How to Fix a Slice in Golf: It’s Easier Than You Think

By USGolfTV
June 8, 2020

Want to Finally Understand How to Fix a Slice in Golf? Check Out These Surprisingly Easy Tips and Play Your Best-Ever Round This Weekend.

Most amateur golfers are dying to know how to fix a slice in golf. It’s an incredibly common problem. But not because a slice is hard to fix.

It’s because most golfers don’t know what to do to get rid of this miserable shot once and for all.

The truth is, the slice is the easiest shot to fix. We at USGolfTV love when someone wants to know how to fix a slice in golf. Why? Because we know that golfer is going to see major improvement in their game right away.

That’s how simple this is.

If you’re ready to get rid of your slice once and for all, you need to know:

  • What causes the slice
  • How to diagnose a slice
  • The difference between slicing with your irons and slicing with your driver
  • A few practice tips to correct your golf swing

Fortunately, you can find all that information right here.

What Causes a Golf Slice with Irons vs. a Driver?

Before you can correct your slice, you need to understand why it’s happening t to begin with. Here’s a quick primer on what a slice is and what’s causing you to lose control of your drives and iron shots.

What is a Slice?

As much as we’d all love to hit straight golf shots right down the center of the fairway, most of us have some curve to our ball flight.

Curve isn’t a bad thing. Think of a draw and a fade. A draw curves gently to the left (if you’re right-handed). A fade curves slightly to the right. Both of these are controlled golf shots that can help you navigate the course better because they curve.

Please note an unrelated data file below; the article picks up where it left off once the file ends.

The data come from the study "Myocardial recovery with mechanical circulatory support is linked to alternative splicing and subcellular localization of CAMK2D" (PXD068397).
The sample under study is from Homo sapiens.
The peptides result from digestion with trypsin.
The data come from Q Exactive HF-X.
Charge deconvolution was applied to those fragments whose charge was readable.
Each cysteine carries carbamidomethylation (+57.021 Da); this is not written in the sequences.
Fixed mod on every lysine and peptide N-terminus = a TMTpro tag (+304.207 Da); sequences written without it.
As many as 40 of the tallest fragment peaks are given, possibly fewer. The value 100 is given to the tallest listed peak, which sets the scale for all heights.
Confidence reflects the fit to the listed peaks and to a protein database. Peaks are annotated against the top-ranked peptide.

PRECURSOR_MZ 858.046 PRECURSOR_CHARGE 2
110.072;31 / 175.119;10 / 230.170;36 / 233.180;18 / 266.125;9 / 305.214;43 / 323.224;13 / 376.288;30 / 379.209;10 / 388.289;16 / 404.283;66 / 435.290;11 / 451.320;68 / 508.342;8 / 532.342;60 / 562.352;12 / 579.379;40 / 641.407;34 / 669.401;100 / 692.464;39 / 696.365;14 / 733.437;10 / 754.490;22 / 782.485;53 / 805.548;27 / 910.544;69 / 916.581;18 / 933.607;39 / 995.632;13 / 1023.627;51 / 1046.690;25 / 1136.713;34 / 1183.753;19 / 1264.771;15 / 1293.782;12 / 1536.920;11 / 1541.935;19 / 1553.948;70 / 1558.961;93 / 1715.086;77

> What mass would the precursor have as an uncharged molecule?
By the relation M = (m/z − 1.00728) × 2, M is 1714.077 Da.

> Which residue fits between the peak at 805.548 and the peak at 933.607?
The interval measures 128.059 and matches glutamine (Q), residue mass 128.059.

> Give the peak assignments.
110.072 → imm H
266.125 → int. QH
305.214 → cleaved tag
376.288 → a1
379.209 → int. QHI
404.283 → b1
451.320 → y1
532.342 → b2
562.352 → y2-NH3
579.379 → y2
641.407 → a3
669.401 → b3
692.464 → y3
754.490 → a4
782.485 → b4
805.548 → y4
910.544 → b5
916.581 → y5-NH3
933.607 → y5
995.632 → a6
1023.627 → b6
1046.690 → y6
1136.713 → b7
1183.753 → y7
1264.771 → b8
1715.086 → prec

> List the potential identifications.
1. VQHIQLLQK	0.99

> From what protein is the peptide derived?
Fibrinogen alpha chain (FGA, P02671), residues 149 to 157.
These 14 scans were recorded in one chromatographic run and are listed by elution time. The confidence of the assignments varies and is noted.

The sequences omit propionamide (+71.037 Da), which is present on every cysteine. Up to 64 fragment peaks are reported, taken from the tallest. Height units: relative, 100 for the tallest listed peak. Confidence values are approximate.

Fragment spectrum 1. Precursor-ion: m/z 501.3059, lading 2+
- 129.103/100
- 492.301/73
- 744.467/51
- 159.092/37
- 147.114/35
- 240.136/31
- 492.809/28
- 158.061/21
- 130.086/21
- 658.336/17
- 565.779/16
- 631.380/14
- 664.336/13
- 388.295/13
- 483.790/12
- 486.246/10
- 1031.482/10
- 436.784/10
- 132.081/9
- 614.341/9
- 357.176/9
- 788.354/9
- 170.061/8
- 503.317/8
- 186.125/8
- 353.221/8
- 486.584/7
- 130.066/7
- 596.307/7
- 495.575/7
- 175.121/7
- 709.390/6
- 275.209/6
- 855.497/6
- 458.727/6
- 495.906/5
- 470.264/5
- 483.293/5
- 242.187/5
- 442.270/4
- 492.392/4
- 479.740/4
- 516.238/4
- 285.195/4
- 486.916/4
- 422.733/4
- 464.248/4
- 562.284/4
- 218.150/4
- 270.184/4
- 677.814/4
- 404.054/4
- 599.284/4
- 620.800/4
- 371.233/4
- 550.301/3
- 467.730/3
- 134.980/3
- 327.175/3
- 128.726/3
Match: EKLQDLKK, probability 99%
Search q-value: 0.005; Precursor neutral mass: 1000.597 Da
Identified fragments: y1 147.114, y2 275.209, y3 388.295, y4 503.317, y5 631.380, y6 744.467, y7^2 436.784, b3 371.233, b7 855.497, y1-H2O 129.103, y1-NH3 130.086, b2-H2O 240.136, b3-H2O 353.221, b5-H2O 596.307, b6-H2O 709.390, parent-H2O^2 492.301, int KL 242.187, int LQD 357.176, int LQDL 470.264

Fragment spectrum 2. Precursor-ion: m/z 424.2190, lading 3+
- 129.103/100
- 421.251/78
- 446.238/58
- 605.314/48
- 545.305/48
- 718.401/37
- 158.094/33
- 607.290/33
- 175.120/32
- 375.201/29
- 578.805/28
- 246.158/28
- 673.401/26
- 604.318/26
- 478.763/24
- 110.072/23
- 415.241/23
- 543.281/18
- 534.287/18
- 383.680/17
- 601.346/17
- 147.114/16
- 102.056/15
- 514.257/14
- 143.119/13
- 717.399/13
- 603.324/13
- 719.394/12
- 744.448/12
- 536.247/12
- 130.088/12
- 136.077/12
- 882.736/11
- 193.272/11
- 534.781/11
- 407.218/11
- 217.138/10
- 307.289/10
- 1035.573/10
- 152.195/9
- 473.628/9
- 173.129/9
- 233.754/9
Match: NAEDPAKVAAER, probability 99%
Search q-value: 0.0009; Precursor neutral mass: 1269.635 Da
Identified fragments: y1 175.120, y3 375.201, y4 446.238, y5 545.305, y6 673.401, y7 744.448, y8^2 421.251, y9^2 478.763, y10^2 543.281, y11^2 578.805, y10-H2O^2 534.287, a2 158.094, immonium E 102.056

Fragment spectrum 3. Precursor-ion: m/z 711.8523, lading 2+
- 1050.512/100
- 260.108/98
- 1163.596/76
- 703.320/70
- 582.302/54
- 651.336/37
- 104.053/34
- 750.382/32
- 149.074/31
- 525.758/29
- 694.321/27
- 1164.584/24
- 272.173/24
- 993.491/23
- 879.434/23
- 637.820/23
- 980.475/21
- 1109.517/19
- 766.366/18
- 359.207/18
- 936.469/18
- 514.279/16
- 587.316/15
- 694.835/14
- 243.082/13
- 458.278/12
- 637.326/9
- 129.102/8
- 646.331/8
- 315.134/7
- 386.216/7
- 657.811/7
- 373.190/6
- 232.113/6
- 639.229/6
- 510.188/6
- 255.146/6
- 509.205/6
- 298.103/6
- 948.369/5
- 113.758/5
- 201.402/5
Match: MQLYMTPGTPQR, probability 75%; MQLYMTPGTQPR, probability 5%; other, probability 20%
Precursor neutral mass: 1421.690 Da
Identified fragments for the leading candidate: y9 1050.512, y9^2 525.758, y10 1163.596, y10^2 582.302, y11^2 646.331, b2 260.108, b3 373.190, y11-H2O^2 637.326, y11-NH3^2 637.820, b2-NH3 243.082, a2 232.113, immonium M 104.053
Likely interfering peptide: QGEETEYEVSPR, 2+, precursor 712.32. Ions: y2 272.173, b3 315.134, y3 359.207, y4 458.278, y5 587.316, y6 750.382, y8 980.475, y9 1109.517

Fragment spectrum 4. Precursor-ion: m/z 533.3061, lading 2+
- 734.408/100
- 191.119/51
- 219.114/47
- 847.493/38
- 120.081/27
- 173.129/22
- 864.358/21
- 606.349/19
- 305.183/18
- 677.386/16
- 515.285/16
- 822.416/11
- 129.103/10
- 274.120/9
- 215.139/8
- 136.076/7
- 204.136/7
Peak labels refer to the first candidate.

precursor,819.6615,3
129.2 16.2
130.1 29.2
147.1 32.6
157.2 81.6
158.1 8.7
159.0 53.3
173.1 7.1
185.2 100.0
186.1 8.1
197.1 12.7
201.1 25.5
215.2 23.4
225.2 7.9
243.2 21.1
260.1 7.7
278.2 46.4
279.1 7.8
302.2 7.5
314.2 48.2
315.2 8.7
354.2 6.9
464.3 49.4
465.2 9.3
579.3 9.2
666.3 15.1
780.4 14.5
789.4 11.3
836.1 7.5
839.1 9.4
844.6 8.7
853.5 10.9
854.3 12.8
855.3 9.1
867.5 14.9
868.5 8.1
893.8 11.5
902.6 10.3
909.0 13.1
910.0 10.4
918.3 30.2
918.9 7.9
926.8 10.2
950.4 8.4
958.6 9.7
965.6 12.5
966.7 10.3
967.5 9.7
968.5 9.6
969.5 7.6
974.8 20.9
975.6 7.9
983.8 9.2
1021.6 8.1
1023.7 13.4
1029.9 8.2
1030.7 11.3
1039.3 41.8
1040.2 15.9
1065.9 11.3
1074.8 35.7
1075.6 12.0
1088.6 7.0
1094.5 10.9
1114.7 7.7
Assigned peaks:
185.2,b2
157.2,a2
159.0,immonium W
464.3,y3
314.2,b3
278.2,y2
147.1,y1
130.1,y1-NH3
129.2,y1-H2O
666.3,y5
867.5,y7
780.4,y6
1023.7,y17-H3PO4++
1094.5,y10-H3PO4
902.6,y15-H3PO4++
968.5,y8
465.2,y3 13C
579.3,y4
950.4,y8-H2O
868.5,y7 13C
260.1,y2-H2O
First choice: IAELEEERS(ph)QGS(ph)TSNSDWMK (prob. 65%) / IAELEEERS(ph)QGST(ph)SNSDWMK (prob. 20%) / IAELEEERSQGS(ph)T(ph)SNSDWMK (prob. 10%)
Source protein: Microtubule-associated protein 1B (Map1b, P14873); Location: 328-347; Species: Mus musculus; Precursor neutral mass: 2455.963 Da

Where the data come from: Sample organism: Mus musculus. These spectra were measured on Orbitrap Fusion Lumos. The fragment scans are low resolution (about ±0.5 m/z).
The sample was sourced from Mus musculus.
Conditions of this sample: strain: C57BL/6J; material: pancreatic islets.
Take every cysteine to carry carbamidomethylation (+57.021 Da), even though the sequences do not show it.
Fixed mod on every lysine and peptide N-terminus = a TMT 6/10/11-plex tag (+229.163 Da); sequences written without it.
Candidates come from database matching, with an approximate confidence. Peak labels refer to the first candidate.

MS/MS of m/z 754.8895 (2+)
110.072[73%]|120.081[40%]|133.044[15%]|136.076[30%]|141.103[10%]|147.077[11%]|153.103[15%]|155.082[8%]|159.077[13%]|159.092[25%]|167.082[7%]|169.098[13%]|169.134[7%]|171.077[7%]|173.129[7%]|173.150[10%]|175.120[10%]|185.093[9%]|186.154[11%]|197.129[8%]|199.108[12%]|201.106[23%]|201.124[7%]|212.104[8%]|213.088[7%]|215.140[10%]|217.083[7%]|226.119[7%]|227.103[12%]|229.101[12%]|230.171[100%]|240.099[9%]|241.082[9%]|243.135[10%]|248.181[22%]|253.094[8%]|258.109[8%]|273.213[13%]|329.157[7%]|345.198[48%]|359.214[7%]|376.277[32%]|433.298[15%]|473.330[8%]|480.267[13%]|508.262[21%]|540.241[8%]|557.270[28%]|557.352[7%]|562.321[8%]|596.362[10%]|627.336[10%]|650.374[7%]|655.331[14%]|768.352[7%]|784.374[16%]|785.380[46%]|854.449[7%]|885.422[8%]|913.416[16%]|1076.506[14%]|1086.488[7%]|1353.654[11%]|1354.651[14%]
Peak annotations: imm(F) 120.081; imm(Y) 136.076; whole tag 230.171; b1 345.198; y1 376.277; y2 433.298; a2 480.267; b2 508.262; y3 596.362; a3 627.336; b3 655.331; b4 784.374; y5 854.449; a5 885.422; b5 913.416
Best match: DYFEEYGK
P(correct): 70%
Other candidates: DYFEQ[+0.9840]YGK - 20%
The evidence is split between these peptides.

A slice, on the other hand, is always a hindrance. For a right-handed golfer, a slice is a golf shot that curves dramatically toward the right. A slice is never controlled and never intentional. It takes you off course and adds strokes to your game.

Trust us. You enjoy a round much more when you learn how to fix a slice in golf.

What’s Happening when You Slice the Golf Ball

So what exactly causes a slice?

Well, if you want to do a deep dive on this topic, you can check out our free ebook, Science of the Slice. It’s an illuminating guide that explains why all the traditional advice on how to fix a slice in golf doesn’t work.

For now, let’s keep it simple.

There are two main elements that influence the path of your ball flight:

  1. The orientation of the club face at impact
  2. The angle of the swing path

Now, the club face is in one of three positions at impact.

  • Open: The club face is angled to the right of the target (if you’re right-handed)
  • Closed: The club face is angled to the left of the target
  • Square: The club face is aimed directly at the target

The swing path describes the path of your club head as you swing through. Your swing path will always be oriented in one of three directions.

  • In to out: The swing path travels toward the right of the target (if you’re right-handed)
  • Out to in: The swing path travels toward the left of the target
  • Straight down the line: The swing path travels directly toward the target

The combination of these two factors can really make or break your shots. And if you’re a right-handed golfer who’s regularly slicing the golf ball, you’re probably:

  1. Swinging to the left
  2. With an open club face